The unique circumstance right before the justices involved a dispute in between the town of San Antonio and a assortment of on the web vacation providers (like respondent Lodges.com). San Antonio persuaded the demo court that the providers had been underpaying lodge occupancy taxes. The providers appealed, submitting a supersedeas bond so they would not have to pay back the taxes immediately. Eventually, the providers prevailed on appeal and so were entitled to costs beneath Rule 39. The distinct dispute involves the expense of that bond, a lot more than $2 million. San Antonio asked the district court to lessen the quantity it would have to pay back, and the district court refused to do so, relying on a decision of the U.S. Court docket of Appeals for the fifth Circuit that reported district courts have no discretion to lessen or remove any of the costs mentioned in Rule 39(e).

Alito’s brisk viewpoint firmly agrees with the fifth Circuit’s tactic, rejecting the opposite approaches of most of the other decreased courts. Alito perceives “a cohesive scheme for taxing appellate costs” in Rule 39. That scheme’s “default rules” move from the “venerable presumption that prevailing parties are entitled to costs,” matter to the authority of the appellate court to buy usually.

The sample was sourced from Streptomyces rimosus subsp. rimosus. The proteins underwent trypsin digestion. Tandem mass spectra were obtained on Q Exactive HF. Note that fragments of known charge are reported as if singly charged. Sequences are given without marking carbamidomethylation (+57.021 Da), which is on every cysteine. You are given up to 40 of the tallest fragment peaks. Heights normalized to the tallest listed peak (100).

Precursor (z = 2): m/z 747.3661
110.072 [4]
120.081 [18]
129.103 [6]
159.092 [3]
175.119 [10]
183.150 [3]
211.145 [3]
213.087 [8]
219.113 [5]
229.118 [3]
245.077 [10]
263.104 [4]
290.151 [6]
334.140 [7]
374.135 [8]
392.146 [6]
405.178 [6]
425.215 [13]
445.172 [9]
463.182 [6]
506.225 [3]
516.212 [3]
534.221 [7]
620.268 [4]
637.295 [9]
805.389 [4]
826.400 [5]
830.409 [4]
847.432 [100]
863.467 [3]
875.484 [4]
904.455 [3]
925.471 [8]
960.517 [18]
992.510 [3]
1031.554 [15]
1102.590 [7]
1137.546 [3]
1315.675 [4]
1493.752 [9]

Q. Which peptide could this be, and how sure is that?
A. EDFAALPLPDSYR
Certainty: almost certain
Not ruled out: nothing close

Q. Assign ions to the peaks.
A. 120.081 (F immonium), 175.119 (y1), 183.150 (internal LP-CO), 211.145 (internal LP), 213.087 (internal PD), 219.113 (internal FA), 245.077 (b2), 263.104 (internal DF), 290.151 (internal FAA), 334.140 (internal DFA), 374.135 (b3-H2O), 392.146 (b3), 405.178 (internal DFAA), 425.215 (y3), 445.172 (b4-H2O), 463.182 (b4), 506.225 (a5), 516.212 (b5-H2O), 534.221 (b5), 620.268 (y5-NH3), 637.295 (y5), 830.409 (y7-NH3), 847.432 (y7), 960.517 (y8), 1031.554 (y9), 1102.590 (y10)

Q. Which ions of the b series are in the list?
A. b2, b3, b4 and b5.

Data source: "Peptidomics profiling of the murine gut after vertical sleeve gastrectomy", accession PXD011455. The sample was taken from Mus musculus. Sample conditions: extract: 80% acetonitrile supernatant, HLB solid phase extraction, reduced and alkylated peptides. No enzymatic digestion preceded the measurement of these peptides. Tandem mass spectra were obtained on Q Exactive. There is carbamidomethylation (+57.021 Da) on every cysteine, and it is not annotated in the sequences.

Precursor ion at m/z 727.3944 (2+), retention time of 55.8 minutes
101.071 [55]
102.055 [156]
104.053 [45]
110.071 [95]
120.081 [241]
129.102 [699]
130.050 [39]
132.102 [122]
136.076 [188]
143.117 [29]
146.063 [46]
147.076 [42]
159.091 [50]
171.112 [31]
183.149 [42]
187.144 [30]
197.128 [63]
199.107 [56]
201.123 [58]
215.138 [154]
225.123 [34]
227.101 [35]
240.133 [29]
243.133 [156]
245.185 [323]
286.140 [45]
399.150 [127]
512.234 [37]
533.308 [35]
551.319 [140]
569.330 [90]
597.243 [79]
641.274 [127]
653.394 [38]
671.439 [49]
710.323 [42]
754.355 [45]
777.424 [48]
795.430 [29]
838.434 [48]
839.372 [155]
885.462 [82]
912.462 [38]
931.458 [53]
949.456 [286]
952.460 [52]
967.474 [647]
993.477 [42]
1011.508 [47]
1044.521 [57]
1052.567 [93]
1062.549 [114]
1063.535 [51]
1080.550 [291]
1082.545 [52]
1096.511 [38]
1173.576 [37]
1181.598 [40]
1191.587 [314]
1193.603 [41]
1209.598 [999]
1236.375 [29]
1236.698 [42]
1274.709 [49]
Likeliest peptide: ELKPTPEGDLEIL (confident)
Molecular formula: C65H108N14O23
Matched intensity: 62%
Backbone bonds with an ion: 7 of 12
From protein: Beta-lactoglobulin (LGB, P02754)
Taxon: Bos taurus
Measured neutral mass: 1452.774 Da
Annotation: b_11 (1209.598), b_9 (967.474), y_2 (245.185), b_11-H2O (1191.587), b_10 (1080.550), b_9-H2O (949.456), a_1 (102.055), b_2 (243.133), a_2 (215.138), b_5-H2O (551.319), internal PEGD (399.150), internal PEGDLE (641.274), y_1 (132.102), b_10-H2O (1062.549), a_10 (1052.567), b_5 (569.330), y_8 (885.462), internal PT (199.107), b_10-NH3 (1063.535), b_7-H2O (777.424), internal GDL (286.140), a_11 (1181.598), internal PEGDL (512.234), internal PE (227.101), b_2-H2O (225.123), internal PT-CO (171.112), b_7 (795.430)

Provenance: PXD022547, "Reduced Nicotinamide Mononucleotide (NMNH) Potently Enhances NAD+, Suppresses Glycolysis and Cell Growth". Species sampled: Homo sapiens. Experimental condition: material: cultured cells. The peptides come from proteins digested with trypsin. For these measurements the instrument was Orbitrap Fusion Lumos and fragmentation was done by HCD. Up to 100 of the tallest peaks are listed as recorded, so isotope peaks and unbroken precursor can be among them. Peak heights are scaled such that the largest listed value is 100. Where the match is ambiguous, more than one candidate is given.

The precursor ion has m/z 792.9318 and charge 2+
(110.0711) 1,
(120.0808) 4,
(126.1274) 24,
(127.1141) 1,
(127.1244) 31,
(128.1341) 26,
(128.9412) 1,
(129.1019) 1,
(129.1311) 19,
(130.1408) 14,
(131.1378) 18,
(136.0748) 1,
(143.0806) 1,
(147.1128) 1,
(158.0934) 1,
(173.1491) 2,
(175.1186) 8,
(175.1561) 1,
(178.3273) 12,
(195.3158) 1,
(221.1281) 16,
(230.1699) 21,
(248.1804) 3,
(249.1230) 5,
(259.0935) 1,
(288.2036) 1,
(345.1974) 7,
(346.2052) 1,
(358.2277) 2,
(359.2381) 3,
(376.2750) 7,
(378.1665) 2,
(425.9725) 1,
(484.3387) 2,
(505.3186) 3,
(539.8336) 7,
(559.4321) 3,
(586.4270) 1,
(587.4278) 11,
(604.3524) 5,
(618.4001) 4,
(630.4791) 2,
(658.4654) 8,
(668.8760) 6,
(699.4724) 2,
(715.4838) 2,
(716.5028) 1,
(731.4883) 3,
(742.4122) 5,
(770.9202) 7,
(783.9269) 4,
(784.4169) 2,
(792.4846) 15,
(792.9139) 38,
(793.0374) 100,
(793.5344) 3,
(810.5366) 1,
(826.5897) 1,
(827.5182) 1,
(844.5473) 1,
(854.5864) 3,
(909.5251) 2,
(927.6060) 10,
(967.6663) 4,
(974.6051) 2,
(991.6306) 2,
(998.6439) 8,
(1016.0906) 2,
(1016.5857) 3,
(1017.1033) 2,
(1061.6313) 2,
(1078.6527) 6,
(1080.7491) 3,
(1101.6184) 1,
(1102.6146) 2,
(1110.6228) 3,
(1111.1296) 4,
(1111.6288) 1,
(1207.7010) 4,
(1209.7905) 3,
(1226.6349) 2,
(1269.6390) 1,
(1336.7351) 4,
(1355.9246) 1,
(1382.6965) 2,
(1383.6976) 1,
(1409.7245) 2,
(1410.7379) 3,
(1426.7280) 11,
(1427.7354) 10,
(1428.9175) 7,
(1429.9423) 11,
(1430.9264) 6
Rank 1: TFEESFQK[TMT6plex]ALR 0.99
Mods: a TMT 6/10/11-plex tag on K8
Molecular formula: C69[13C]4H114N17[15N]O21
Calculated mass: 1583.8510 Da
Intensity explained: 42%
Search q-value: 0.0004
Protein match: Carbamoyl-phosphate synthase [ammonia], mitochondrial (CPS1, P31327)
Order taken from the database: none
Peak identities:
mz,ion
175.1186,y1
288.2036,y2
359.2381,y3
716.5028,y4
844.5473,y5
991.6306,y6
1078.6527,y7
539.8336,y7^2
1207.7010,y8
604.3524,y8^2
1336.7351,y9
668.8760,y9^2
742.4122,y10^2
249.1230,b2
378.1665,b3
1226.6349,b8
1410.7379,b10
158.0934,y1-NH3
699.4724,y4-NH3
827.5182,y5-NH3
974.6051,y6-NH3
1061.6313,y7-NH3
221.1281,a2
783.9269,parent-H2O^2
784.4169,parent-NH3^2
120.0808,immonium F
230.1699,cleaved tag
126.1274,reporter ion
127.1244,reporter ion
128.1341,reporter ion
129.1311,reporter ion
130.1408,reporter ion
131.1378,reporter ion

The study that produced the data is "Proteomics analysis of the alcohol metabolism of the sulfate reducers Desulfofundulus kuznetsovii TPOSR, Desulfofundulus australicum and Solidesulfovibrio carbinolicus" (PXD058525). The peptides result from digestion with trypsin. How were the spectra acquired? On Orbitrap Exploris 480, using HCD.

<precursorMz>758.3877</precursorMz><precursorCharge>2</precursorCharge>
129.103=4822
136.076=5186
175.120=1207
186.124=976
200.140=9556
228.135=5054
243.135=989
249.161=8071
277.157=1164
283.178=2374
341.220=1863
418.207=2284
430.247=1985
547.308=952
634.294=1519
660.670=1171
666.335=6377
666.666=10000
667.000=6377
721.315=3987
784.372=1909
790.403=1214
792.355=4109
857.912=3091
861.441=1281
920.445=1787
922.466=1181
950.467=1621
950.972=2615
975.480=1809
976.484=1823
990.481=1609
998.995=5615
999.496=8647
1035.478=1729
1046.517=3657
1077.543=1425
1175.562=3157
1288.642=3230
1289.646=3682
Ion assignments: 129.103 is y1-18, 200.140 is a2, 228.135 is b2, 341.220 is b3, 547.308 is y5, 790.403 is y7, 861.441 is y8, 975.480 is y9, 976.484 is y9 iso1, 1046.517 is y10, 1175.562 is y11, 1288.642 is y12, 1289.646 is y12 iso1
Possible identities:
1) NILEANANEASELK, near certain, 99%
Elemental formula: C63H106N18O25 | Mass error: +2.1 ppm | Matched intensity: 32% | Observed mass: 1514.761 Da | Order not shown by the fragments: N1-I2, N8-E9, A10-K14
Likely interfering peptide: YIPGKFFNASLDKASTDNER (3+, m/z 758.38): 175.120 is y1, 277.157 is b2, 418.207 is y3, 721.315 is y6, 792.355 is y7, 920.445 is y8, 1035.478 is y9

Alito rejects San Antonio’s argument that the appellate court can come to a decision “who can receive costs” but lacks “authority to divide up costs.” For Alito, it “cuts decisively” versus San Antonio that the rule immediately “states that the court of appeals need not abide by the default regulations.” That is most apparent from the default rule for a judgment that is affirmed in aspect and reversed in aspect, which delivers that “costs are taxed only as the court [of appeals] orders.” He provides an illustration: If “the appellant wins what is in essence a seventy five% victory, the appellant can be awarded seventy five% of its costs.” So, for the other subdivisions (full victory for 1 occasion or the other), “where the default regulations allocate a hundred% of the costs to the winning occasion, it is normal to fully grasp the court of appeals’ authority to ‘order otherwise’ to contain the authority to make a unique allocation.”